Oral literature and its eloquent verse have always been praised in the Kazakh culture. The storytellers who mastered this art form have played an important role in the tribes' lives. Traditionally, two types of professional bards have advised, entertained, and recorded the nomads' life: the zhırau and the aqın. The zhırau performed epic poems called zhırs while the aqın competed with other aqıns at weddings and celebrations. Both aqins and zhiraus were brave warriors who put away their musical dombras to go into battle and fight alongside the tribes. Such prominent oral poets as Kaztughan, Er Shoban, and Dosmambet Zhirau, who visited Constantinople in the 15th century and mentioned it in their verses, are no longer alive but their glory lives on.

 

Astana: The Modern Face of Kazakhstan

Today, more than half of the Kazakh population is urban. The capital, Astana, ushers the country into the modern age with its futuristic gold and glass skyline. Once a dusty town with a couple hundred thousand residents, Astana has been built into a shiny new city, part of the transformation driven by the president Nursultan Nazarbayev. Revealed several years ago, the plan calls for a bold vision: for Kazakhstan to become one of the top 30 developed nations in the world by 2050. The country prepares to reap the fruits of two great projects. One is the China-Europe transit road that largely passes through Kazakhstan and is about to be completed, and the other is the Baku-Tbilisi-Kars railway, which will connect Kazakhstan through the Caspian Sea and is expected to be open to service this year. These projects will not only make Kazakhstan a junction point on the trade route between Asia and Europe but also enable the country to export its natural resources to the rest of the world. With economic development at the top of the agenda, the president’s strategy, dubbed “The Path to the Kazakhstan Dream”, outlines seven areas of focus, including management, energy, ecology, knowledge-based economy, human capital, international integration, and urbanization.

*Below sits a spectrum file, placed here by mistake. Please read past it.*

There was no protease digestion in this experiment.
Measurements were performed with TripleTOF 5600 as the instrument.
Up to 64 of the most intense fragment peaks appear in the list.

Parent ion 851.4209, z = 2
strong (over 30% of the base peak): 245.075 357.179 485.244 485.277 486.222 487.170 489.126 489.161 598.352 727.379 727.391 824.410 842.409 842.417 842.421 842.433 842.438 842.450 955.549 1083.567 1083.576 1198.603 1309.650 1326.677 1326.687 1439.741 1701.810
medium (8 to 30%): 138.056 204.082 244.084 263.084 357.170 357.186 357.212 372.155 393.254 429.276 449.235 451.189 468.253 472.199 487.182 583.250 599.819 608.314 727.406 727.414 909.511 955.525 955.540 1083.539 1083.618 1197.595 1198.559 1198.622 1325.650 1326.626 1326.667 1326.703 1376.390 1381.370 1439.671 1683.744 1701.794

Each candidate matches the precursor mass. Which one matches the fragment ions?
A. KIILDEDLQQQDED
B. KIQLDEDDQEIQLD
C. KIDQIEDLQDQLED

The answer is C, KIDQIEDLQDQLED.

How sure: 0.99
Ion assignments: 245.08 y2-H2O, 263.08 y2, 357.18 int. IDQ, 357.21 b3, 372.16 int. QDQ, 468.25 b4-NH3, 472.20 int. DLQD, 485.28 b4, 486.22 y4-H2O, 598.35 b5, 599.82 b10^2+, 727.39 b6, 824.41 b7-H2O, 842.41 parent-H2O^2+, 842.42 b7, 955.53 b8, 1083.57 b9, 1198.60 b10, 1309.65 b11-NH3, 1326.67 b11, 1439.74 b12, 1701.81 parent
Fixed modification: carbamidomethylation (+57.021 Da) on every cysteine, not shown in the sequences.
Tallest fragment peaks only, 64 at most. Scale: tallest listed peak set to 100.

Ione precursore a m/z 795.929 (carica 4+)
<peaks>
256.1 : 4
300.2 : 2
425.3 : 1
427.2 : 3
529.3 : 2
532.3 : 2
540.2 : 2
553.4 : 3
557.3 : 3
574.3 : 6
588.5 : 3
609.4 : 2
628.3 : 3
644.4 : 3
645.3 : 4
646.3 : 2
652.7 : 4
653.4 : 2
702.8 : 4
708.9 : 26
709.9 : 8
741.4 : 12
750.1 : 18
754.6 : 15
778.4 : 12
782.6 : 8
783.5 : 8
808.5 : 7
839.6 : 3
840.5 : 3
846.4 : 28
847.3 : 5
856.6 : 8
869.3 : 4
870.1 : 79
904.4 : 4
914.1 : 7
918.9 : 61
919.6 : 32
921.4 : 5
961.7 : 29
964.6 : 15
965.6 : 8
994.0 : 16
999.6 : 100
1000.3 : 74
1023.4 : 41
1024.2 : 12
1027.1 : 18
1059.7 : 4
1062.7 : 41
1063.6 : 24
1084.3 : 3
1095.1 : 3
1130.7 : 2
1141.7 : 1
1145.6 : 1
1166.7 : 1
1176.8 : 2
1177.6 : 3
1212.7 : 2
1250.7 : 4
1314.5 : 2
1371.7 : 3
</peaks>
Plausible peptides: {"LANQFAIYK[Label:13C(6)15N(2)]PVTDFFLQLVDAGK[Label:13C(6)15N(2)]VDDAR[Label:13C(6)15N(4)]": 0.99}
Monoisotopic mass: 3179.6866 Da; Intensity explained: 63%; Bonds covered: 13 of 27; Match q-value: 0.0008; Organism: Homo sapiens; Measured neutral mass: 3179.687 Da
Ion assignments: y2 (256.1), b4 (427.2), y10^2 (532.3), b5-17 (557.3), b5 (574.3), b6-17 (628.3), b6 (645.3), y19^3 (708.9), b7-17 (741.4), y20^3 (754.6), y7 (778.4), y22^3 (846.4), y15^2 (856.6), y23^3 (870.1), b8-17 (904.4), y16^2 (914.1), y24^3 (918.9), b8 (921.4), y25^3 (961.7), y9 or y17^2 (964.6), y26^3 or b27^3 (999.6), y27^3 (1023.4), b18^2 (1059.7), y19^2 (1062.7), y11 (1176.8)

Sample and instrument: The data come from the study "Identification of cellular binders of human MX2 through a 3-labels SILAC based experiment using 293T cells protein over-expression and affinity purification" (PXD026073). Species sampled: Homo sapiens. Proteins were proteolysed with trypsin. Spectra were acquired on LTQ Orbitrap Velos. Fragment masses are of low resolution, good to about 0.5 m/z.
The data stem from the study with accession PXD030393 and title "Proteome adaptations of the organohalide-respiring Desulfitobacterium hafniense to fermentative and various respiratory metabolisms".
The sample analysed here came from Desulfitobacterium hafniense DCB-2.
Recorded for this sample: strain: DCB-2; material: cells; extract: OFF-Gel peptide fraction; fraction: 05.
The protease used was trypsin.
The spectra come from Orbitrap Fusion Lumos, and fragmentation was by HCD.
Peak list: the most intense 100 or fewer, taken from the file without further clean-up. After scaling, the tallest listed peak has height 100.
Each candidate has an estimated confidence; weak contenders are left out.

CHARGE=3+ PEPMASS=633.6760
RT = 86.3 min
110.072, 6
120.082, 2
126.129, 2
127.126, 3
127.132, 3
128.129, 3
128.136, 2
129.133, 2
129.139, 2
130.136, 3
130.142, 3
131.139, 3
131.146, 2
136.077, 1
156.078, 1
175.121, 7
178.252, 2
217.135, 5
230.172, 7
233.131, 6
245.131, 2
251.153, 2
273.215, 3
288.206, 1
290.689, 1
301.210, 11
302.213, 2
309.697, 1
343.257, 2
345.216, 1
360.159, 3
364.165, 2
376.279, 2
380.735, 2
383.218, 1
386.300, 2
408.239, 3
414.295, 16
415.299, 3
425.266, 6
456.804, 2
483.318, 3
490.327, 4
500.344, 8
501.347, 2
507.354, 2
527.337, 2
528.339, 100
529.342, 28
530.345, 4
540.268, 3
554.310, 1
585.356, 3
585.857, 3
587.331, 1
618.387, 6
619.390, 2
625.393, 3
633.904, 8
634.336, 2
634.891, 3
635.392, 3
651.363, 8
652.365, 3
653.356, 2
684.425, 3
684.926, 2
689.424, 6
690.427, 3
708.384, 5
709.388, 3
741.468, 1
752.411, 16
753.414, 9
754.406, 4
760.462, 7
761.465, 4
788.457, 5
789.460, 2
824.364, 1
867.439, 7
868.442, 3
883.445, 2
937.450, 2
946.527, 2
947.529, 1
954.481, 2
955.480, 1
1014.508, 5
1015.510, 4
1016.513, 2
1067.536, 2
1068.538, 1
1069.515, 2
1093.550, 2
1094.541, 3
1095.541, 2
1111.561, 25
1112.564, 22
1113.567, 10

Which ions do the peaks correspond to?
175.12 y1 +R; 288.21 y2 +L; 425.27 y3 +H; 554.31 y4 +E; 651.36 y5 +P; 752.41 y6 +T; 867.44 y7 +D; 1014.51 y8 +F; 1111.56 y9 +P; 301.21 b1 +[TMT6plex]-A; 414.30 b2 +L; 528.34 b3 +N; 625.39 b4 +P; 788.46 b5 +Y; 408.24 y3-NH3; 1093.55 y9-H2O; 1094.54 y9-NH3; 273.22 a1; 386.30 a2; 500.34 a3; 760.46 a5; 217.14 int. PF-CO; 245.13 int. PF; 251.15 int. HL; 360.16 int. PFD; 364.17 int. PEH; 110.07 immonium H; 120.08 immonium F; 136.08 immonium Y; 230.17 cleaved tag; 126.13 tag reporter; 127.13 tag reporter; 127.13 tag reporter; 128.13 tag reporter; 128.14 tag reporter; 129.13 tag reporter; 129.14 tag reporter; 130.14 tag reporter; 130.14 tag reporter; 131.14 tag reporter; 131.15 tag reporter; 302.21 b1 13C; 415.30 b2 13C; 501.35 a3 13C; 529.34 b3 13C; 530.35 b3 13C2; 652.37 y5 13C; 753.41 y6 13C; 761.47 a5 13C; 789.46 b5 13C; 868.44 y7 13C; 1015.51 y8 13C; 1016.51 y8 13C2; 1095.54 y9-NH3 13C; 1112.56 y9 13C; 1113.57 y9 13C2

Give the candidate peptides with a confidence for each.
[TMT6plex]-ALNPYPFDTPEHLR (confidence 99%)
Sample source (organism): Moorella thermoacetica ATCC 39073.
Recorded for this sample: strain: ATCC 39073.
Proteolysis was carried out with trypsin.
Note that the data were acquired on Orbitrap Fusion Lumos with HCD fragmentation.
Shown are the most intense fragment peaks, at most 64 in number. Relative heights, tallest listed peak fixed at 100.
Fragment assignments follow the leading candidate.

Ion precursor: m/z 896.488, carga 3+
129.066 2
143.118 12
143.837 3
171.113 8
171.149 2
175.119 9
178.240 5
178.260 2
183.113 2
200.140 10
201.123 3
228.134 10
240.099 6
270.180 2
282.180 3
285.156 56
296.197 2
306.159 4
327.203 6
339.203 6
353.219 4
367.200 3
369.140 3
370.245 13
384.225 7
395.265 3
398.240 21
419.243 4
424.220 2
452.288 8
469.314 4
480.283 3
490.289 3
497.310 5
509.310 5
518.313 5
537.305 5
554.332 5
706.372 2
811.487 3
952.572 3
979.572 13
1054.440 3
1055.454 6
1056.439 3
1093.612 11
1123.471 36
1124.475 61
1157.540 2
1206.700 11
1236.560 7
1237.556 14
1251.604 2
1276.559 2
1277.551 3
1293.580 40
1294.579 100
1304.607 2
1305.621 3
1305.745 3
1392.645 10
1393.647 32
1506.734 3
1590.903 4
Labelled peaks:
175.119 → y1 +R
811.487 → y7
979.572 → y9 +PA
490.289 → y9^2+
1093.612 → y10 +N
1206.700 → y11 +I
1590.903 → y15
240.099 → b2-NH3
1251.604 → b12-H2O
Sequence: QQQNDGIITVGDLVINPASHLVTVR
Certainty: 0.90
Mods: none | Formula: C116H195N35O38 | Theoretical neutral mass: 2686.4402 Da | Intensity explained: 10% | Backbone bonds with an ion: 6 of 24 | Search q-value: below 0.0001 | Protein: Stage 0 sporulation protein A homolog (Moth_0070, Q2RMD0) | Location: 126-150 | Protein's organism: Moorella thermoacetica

Some elements of President Nazarbayev’s ambitious vision are on display in the country’s capital. A visitor to Astana will be impressed by formidable structures such as the Palace of Peace and Reconciliation, a sky high glass pyramid, and the Bayterek Tower, a golden sphere atop a tall metal stem, built as tribute to a mythical bird laying golden eggs on the branches of a tree of life. Completing the grandiose setting is the Khan Shatyr, a palatial shopping mall that nods to the nomadic past of the country with its traditional yurt tent shape. 

Whereas Astana stuns with its architecture, the former capital city takes a subtle approach. Tucked away against the spectacular Tian Shan mountain range rising out of the endless steppes, Almaty — the southern jewel — disarms its visitor with lively tree-lined streets, art galleries, and European-style cafés filled with hip, young, and creative crowds. In addition to boasting a vibrant street scene, the city is at the epicenter of Kazakhstan’s artistic renaissance. Modern artists such as the Almaty-born Saule Suleimenova explore the themes of national identity and what it means to be a Kazakh today, while the country’s own Fashion Week showcases young designers such as Ainur Turisbek, who is breaking conventions with her modern approach to traditional Kazakh dress.

An Ideal destination for winter tourism thanks to its climate, Almaty successfully hosted the 2017 Winter Universiade and demonstrated its young spirit once again.

Although Almaty is where the country’s cultural and financial center lies, the heart of the Kazakhs remains in the steppes. The expanse of the wild grass stretches all the way into the distant horizon and the aqın’s song soars high into the sky. The sound of the song transports a listener to the steppe. One begins to imagine walking on dry heated land and nearly feels the aromas of wild prairie grasses as the smell of dried sagebrush floods the thick air. It is no wonder that the soul of a singing Kazakh is described as beautiful as the steppe in the spring, for in Kazakhstan, the steppe is home.